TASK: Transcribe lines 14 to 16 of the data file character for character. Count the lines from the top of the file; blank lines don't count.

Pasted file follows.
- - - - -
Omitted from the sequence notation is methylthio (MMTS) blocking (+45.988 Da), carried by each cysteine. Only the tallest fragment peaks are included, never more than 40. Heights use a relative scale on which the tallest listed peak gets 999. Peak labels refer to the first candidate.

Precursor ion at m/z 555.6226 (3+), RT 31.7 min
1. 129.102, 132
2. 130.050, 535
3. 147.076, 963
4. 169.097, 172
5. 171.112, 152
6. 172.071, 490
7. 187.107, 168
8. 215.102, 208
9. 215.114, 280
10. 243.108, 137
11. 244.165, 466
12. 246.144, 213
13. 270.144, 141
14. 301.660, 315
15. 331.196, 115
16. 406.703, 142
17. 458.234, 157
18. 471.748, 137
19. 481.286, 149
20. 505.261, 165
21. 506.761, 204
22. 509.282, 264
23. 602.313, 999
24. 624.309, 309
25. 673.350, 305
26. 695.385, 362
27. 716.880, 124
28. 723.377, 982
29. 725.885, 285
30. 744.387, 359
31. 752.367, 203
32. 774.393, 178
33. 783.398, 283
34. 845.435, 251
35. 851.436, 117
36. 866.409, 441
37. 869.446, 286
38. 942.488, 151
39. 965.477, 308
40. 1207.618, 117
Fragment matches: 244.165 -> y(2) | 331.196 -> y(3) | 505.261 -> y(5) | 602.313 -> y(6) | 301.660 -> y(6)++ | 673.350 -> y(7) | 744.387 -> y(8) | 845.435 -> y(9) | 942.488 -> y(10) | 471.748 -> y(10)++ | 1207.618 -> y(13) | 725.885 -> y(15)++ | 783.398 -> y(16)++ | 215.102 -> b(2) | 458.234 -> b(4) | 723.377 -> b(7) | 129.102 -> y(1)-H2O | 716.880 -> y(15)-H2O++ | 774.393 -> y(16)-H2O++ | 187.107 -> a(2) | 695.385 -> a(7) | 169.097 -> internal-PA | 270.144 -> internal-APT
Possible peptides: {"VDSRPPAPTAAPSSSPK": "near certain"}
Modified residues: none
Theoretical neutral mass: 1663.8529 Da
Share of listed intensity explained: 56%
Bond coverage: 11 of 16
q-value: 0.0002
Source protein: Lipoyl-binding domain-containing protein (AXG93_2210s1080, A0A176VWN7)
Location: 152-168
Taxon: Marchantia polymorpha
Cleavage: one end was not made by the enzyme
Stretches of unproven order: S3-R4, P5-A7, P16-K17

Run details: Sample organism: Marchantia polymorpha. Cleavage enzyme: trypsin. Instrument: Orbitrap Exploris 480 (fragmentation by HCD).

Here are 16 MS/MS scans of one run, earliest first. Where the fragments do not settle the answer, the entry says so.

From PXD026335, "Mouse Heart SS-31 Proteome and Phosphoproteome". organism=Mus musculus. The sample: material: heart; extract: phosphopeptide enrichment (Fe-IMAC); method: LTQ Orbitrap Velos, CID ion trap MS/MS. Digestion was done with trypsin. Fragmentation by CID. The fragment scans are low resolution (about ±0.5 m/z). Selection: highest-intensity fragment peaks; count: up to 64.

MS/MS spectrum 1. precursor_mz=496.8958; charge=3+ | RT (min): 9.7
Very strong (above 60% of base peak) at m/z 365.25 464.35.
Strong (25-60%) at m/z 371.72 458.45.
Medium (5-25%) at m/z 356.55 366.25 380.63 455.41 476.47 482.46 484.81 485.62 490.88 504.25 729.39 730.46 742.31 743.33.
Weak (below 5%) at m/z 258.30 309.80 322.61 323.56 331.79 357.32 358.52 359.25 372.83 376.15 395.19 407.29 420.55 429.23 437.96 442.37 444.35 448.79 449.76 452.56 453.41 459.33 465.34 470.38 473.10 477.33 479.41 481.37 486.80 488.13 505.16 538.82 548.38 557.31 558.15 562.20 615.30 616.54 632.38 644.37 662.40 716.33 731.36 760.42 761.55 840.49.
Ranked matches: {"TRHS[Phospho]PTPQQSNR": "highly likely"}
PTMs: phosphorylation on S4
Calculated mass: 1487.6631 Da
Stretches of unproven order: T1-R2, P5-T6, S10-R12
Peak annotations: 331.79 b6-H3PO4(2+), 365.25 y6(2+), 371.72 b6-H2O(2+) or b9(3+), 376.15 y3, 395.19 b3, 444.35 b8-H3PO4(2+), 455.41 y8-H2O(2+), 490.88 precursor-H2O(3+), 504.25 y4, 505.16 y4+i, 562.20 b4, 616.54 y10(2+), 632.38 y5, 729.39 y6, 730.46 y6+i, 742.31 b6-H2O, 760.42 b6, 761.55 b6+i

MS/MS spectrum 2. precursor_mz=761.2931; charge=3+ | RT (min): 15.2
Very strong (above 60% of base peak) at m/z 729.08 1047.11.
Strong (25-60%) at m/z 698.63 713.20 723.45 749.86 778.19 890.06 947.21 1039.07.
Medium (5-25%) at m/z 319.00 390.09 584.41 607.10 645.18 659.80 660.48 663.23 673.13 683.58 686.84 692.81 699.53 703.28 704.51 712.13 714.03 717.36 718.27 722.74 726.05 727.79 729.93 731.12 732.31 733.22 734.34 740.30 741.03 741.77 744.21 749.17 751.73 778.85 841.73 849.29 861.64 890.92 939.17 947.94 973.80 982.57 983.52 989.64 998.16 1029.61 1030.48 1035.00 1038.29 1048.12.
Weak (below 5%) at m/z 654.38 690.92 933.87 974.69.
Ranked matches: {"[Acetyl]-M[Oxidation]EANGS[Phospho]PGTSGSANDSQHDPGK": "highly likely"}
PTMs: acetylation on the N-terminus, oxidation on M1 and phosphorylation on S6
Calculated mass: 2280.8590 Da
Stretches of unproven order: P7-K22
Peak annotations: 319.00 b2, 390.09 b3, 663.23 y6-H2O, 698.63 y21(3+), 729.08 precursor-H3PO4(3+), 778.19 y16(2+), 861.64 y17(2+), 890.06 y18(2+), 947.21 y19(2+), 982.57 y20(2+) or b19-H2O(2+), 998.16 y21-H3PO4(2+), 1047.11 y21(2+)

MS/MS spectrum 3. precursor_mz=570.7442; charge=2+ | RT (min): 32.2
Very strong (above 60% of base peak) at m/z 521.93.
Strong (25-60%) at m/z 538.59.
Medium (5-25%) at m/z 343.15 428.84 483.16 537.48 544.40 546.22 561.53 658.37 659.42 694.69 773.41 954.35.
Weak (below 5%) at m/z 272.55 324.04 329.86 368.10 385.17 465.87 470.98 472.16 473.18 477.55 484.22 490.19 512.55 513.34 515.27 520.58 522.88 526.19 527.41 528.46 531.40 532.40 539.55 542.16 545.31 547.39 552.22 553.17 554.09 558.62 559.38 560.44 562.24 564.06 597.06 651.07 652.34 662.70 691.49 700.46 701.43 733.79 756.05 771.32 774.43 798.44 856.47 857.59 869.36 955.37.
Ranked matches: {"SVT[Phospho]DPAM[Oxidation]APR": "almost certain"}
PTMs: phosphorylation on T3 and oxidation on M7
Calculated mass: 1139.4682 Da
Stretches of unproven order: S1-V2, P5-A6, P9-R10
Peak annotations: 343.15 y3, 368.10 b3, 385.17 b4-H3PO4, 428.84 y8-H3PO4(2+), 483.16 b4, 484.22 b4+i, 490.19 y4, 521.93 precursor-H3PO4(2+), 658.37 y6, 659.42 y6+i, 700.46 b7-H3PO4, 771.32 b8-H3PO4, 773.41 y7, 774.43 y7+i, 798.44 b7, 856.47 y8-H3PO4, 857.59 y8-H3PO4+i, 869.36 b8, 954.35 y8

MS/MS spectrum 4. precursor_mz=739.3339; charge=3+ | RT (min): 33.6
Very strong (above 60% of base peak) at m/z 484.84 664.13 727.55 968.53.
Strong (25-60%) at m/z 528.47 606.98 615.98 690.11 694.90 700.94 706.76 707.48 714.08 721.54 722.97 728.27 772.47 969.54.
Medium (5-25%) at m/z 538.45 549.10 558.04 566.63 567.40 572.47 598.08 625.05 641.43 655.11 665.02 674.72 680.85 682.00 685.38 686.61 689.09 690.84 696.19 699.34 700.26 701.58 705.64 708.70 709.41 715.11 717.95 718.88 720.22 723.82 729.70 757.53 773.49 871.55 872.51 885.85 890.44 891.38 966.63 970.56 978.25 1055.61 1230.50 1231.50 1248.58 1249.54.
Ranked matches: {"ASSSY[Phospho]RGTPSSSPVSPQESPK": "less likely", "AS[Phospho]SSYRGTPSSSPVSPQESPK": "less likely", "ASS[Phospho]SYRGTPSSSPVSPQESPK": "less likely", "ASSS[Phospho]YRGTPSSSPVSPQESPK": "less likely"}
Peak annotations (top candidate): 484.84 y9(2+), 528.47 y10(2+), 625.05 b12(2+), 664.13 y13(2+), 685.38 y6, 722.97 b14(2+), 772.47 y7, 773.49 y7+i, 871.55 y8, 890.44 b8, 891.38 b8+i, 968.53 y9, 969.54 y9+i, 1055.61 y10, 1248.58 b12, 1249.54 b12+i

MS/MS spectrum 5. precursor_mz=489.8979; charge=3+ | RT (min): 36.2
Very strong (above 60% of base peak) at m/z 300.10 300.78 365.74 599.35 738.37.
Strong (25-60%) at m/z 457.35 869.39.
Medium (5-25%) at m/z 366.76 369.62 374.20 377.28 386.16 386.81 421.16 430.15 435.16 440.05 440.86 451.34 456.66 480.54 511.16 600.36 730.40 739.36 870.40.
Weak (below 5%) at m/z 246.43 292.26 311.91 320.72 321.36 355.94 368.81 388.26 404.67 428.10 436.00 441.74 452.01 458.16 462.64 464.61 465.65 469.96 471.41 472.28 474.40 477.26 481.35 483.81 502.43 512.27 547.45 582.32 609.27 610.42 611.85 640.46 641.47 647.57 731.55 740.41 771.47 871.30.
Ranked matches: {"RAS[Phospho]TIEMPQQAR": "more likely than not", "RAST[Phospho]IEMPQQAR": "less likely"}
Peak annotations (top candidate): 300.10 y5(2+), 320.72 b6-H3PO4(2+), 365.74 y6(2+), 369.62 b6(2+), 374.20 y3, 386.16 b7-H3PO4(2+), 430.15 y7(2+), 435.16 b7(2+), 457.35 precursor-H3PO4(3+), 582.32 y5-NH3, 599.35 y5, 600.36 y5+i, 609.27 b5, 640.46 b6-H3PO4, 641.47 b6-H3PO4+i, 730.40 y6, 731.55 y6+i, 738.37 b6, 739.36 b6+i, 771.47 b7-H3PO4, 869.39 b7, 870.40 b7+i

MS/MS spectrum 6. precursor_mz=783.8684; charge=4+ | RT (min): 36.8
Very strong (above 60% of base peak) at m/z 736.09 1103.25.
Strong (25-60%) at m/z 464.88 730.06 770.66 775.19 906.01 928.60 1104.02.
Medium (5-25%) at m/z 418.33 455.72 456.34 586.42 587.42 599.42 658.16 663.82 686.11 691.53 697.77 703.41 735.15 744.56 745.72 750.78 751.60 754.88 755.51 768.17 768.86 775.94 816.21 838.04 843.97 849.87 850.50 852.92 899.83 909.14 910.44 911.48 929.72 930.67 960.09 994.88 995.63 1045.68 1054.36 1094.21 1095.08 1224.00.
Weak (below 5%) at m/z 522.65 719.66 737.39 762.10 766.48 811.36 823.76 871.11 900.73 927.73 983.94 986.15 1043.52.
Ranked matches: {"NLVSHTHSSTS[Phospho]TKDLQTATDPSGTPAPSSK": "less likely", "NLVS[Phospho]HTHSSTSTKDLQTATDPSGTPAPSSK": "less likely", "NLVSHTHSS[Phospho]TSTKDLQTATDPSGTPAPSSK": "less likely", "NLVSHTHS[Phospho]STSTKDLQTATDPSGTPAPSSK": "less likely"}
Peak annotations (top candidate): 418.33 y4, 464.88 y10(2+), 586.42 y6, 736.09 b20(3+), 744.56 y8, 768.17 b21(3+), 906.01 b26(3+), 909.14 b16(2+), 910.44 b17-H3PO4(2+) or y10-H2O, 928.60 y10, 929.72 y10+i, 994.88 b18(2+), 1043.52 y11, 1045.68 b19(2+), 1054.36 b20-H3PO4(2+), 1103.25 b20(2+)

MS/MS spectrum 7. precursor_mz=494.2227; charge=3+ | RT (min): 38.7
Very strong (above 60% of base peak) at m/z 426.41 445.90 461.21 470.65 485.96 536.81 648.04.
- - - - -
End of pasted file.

12. 246.144, 213
13. 270.144, 141
14. 301.660, 315